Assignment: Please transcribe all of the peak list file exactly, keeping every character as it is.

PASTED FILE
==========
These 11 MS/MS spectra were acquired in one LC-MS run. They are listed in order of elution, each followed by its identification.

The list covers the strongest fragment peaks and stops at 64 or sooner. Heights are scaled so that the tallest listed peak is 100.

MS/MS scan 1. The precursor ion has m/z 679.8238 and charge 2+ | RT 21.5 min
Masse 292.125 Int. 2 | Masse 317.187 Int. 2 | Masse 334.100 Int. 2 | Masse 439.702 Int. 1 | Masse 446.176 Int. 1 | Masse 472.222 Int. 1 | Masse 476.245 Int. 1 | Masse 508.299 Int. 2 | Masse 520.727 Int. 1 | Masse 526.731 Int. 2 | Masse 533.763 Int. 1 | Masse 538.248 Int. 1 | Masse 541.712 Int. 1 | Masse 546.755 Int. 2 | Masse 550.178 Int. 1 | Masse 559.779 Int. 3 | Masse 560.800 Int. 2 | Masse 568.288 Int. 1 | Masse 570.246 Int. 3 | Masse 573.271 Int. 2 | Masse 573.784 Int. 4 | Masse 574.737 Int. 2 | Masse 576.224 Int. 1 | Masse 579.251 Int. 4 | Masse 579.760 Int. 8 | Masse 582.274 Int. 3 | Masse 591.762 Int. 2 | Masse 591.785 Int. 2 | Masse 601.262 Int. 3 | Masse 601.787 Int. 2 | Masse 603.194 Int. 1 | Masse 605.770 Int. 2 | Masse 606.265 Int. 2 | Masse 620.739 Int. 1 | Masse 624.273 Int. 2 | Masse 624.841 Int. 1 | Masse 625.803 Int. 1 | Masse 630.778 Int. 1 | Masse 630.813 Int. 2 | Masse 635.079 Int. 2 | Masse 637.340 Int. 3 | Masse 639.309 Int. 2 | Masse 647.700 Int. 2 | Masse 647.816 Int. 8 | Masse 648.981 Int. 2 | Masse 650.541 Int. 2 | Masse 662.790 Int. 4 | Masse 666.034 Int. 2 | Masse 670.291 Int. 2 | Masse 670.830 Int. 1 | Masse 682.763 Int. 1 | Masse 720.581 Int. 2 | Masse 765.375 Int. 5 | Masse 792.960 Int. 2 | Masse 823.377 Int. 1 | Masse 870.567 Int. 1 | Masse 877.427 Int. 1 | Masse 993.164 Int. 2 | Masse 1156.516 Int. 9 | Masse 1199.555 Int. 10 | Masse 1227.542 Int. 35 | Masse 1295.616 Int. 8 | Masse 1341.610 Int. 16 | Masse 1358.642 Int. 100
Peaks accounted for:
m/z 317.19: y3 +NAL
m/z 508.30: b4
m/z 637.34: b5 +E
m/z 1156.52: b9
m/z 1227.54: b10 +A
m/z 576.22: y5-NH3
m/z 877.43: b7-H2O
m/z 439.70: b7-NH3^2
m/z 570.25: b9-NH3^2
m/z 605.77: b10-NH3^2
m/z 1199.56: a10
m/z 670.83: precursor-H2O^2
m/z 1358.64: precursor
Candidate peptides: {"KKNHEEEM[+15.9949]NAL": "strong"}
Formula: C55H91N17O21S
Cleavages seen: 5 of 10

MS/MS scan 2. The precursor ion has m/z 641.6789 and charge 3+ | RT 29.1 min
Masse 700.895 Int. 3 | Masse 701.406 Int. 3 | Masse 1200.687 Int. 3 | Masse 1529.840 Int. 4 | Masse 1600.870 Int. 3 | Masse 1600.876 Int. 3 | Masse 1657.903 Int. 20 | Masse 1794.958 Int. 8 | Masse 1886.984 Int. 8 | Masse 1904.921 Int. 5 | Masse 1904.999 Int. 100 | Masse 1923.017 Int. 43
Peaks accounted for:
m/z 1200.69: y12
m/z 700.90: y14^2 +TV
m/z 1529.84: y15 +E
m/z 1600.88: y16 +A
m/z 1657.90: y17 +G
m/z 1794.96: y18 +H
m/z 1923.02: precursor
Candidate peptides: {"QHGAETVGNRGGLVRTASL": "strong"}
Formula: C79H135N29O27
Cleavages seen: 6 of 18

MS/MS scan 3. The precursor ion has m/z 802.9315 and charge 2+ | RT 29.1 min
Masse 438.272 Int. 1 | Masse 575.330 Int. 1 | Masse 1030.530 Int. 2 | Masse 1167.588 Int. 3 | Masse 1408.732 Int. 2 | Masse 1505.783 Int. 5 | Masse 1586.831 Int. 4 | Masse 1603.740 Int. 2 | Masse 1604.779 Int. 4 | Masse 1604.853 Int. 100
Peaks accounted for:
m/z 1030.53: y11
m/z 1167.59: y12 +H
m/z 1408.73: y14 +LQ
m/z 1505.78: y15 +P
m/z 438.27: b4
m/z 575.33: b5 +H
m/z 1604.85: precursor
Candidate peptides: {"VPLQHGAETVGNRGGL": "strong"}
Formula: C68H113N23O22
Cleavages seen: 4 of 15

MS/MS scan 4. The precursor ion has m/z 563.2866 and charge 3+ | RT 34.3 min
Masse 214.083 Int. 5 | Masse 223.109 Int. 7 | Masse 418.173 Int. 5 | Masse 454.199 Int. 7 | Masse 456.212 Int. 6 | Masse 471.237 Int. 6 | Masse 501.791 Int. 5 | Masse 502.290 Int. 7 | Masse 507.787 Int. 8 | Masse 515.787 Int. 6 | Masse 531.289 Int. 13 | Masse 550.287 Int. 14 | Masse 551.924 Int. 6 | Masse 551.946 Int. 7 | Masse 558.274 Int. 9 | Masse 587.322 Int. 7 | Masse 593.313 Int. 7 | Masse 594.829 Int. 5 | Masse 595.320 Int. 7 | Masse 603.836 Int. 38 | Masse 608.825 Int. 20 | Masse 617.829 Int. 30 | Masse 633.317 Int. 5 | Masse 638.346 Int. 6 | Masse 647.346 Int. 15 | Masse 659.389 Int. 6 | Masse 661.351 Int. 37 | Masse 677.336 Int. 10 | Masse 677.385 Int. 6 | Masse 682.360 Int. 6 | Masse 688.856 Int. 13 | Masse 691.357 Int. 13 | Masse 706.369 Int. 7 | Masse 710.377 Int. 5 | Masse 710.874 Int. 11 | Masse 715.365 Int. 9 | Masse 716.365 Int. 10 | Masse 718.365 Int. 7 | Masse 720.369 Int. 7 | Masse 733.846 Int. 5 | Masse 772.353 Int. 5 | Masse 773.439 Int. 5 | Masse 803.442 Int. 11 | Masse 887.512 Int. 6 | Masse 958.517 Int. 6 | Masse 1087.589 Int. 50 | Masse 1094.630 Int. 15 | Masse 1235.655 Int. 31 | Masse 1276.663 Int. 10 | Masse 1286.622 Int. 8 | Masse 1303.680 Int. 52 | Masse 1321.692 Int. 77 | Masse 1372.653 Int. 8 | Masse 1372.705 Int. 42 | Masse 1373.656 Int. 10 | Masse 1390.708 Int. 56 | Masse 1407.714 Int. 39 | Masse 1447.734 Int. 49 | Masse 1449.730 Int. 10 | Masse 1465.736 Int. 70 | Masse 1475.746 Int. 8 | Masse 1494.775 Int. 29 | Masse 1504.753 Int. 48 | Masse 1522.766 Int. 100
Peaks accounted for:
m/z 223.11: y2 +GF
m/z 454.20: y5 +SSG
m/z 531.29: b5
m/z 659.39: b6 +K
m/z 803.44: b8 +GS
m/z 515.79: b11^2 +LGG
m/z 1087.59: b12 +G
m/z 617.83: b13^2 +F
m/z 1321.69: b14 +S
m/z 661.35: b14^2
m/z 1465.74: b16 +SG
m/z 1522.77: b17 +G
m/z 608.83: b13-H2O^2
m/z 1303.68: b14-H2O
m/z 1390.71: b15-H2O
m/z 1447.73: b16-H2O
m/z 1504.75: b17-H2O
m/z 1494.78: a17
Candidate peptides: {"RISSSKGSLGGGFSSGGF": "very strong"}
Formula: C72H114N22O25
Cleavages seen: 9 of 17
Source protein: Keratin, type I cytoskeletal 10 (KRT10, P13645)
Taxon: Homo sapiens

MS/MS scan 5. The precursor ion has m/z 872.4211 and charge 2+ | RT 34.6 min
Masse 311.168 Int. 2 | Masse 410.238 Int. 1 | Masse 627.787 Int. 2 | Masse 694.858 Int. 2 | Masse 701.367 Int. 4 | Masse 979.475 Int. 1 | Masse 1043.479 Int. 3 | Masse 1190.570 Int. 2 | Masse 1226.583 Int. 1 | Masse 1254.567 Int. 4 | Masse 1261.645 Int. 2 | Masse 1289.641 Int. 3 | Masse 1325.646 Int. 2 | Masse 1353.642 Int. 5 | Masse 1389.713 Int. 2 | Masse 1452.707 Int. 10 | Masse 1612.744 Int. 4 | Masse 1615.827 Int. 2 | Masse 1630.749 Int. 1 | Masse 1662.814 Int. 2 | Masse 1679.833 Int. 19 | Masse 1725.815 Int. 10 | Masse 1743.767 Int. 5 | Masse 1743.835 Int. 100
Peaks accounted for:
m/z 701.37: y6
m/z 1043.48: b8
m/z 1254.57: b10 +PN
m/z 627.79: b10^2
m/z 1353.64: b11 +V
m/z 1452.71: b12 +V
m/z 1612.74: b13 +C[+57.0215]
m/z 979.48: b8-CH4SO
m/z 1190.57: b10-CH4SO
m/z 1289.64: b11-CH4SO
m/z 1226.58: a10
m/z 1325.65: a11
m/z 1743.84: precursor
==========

These 11 MS/MS spectra were acquired in one LC-MS run. They are listed in order of elution, each followed by its identification.

The list covers the strongest fragment peaks and stops at 64 or sooner. Heights are scaled so that the tallest listed peak is 100.

MS/MS scan 1. The precursor ion has m/z 679.8238 and charge 2+ | RT 21.5 min
Masse 292.125 Int. 2 | Masse 317.187 Int. 2 | Masse 334.100 Int. 2 | Masse 439.702 Int. 1 | Masse 446.176 Int. 1 | Masse 472.222 Int. 1 | Masse 476.245 Int. 1 | Masse 508.299 Int. 2 | Masse 520.727 Int. 1 | Masse 526.731 Int. 2 | Masse 533.763 Int. 1 | Masse 538.248 Int. 1 | Masse 541.712 Int. 1 | Masse 546.755 Int. 2 | Masse 550.178 Int. 1 | Masse 559.779 Int. 3 | Masse 560.800 Int. 2 | Masse 568.288 Int. 1 | Masse 570.246 Int. 3 | Masse 573.271 Int. 2 | Masse 573.784 Int. 4 | Masse 574.737 Int. 2 | Masse 576.224 Int. 1 | Masse 579.251 Int. 4 | Masse 579.760 Int. 8 | Masse 582.274 Int. 3 | Masse 591.762 Int. 2 | Masse 591.785 Int. 2 | Masse 601.262 Int. 3 | Masse 601.787 Int. 2 | Masse 603.194 Int. 1 | Masse 605.770 Int. 2 | Masse 606.265 Int. 2 | Masse 620.739 Int. 1 | Masse 624.273 Int. 2 | Masse 624.841 Int. 1 | Masse 625.803 Int. 1 | Masse 630.778 Int. 1 | Masse 630.813 Int. 2 | Masse 635.079 Int. 2 | Masse 637.340 Int. 3 | Masse 639.309 Int. 2 | Masse 647.700 Int. 2 | Masse 647.816 Int. 8 | Masse 648.981 Int. 2 | Masse 650.541 Int. 2 | Masse 662.790 Int. 4 | Masse 666.034 Int. 2 | Masse 670.291 Int. 2 | Masse 670.830 Int. 1 | Masse 682.763 Int. 1 | Masse 720.581 Int. 2 | Masse 765.375 Int. 5 | Masse 792.960 Int. 2 | Masse 823.377 Int. 1 | Masse 870.567 Int. 1 | Masse 877.427 Int. 1 | Masse 993.164 Int. 2 | Masse 1156.516 Int. 9 | Masse 1199.555 Int. 10 | Masse 1227.542 Int. 35 | Masse 1295.616 Int. 8 | Masse 1341.610 Int. 16 | Masse 1358.642 Int. 100
Peaks accounted for:
m/z 317.19: y3 +NAL
m/z 508.30: b4
m/z 637.34: b5 +E
m/z 1156.52: b9
m/z 1227.54: b10 +A
m/z 576.22: y5-NH3
m/z 877.43: b7-H2O
m/z 439.70: b7-NH3^2
m/z 570.25: b9-NH3^2
m/z 605.77: b10-NH3^2
m/z 1199.56: a10
m/z 670.83: precursor-H2O^2
m/z 1358.64: precursor
Candidate peptides: {"KKNHEEEM[+15.9949]NAL": "strong"}
Formula: C55H91N17O21S
Cleavages seen: 5 of 10

MS/MS scan 2. The precursor ion has m/z 641.6789 and charge 3+ | RT 29.1 min
Masse 700.895 Int. 3 | Masse 701.406 Int. 3 | Masse 1200.687 Int. 3 | Masse 1529.840 Int. 4 | Masse 1600.870 Int. 3 | Masse 1600.876 Int. 3 | Masse 1657.903 Int. 20 | Masse 1794.958 Int. 8 | Masse 1886.984 Int. 8 | Masse 1904.921 Int. 5 | Masse 1904.999 Int. 100 | Masse 1923.017 Int. 43
Peaks accounted for:
m/z 1200.69: y12
m/z 700.90: y14^2 +TV
m/z 1529.84: y15 +E
m/z 1600.88: y16 +A
m/z 1657.90: y17 +G
m/z 1794.96: y18 +H
m/z 1923.02: precursor
Candidate peptides: {"QHGAETVGNRGGLVRTASL": "strong"}
Formula: C79H135N29O27
Cleavages seen: 6 of 18

MS/MS scan 3. The precursor ion has m/z 802.9315 and charge 2+ | RT 29.1 min
Masse 438.272 Int. 1 | Masse 575.330 Int. 1 | Masse 1030.530 Int. 2 | Masse 1167.588 Int. 3 | Masse 1408.732 Int. 2 | Masse 1505.783 Int. 5 | Masse 1586.831 Int. 4 | Masse 1603.740 Int. 2 | Masse 1604.779 Int. 4 | Masse 1604.853 Int. 100
Peaks accounted for:
m/z 1030.53: y11
m/z 1167.59: y12 +H
m/z 1408.73: y14 +LQ
m/z 1505.78: y15 +P
m/z 438.27: b4
m/z 575.33: b5 +H
m/z 1604.85: precursor
Candidate peptides: {"VPLQHGAETVGNRGGL": "strong"}
Formula: C68H113N23O22
Cleavages seen: 4 of 15

MS/MS scan 4. The precursor ion has m/z 563.2866 and charge 3+ | RT 34.3 min
Masse 214.083 Int. 5 | Masse 223.109 Int. 7 | Masse 418.173 Int. 5 | Masse 454.199 Int. 7 | Masse 456.212 Int. 6 | Masse 471.237 Int. 6 | Masse 501.791 Int. 5 | Masse 502.290 Int. 7 | Masse 507.787 Int. 8 | Masse 515.787 Int. 6 | Masse 531.289 Int. 13 | Masse 550.287 Int. 14 | Masse 551.924 Int. 6 | Masse 551.946 Int. 7 | Masse 558.274 Int. 9 | Masse 587.322 Int. 7 | Masse 593.313 Int. 7 | Masse 594.829 Int. 5 | Masse 595.320 Int. 7 | Masse 603.836 Int. 38 | Masse 608.825 Int. 20 | Masse 617.829 Int. 30 | Masse 633.317 Int. 5 | Masse 638.346 Int. 6 | Masse 647.346 Int. 15 | Masse 659.389 Int. 6 | Masse 661.351 Int. 37 | Masse 677.336 Int. 10 | Masse 677.385 Int. 6 | Masse 682.360 Int. 6 | Masse 688.856 Int. 13 | Masse 691.357 Int. 13 | Masse 706.369 Int. 7 | Masse 710.377 Int. 5 | Masse 710.874 Int. 11 | Masse 715.365 Int. 9 | Masse 716.365 Int. 10 | Masse 718.365 Int. 7 | Masse 720.369 Int. 7 | Masse 733.846 Int. 5 | Masse 772.353 Int. 5 | Masse 773.439 Int. 5 | Masse 803.442 Int. 11 | Masse 887.512 Int. 6 | Masse 958.517 Int. 6 | Masse 1087.589 Int. 50 | Masse 1094.630 Int. 15 | Masse 1235.655 Int. 31 | Masse 1276.663 Int. 10 | Masse 1286.622 Int. 8 | Masse 1303.680 Int. 52 | Masse 1321.692 Int. 77 | Masse 1372.653 Int. 8 | Masse 1372.705 Int. 42 | Masse 1373.656 Int. 10 | Masse 1390.708 Int. 56 | Masse 1407.714 Int. 39 | Masse 1447.734 Int. 49 | Masse 1449.730 Int. 10 | Masse 1465.736 Int. 70 | Masse 1475.746 Int. 8 | Masse 1494.775 Int. 29 | Masse 1504.753 Int. 48 | Masse 1522.766 Int. 100
Peaks accounted for:
m/z 223.11: y2 +GF
m/z 454.20: y5 +SSG
m/z 531.29: b5
m/z 659.39: b6 +K
m/z 803.44: b8 +GS
m/z 515.79: b11^2 +LGG
m/z 1087.59: b12 +G
m/z 617.83: b13^2 +F
m/z 1321.69: b14 +S
m/z 661.35: b14^2
m/z 1465.74: b16 +SG
m/z 1522.77: b17 +G
m/z 608.83: b13-H2O^2
m/z 1303.68: b14-H2O
m/z 1390.71: b15-H2O
m/z 1447.73: b16-H2O
m/z 1504.75: b17-H2O
m/z 1494.78: a17
Candidate peptides: {"RISSSKGSLGGGFSSGGF": "very strong"}
Formula: C72H114N22O25
Cleavages seen: 9 of 17
Source protein: Keratin, type I cytoskeletal 10 (KRT10, P13645)
Taxon: Homo sapiens

MS/MS scan 5. The precursor ion has m/z 872.4211 and charge 2+ | RT 34.6 min
Masse 311.168 Int. 2 | Masse 410.238 Int. 1 | Masse 627.787 Int. 2 | Masse 694.858 Int. 2 | Masse 701.367 Int. 4 | Masse 979.475 Int. 1 | Masse 1043.479 Int. 3 | Masse 1190.570 Int. 2 | Masse 1226.583 Int. 1 | Masse 1254.567 Int. 4 | Masse 1261.645 Int. 2 | Masse 1289.641 Int. 3 | Masse 1325.646 Int. 2 | Masse 1353.642 Int. 5 | Masse 1389.713 Int. 2 | Masse 1452.707 Int. 10 | Masse 1612.744 Int. 4 | Masse 1615.827 Int. 2 | Masse 1630.749 Int. 1 | Masse 1662.814 Int. 2 | Masse 1679.833 Int. 19 | Masse 1725.815 Int. 10 | Masse 1743.767 Int. 5 | Masse 1743.835 Int. 100
Peaks accounted for:
m/z 701.37: y6
m/z 1043.48: b8
m/z 1254.57: b10 +PN
m/z 627.79: b10^2
m/z 1353.64: b11 +V
m/z 1452.71: b12 +V
m/z 1612.74: b13 +C[+57.0215]
m/z 979.48: b8-CH4SO
m/z 1190.57: b10-CH4SO
m/z 1289.64: b11-CH4SO
m/z 1226.58: a10
m/z 1325.65: a11
m/z 1743.84: precursor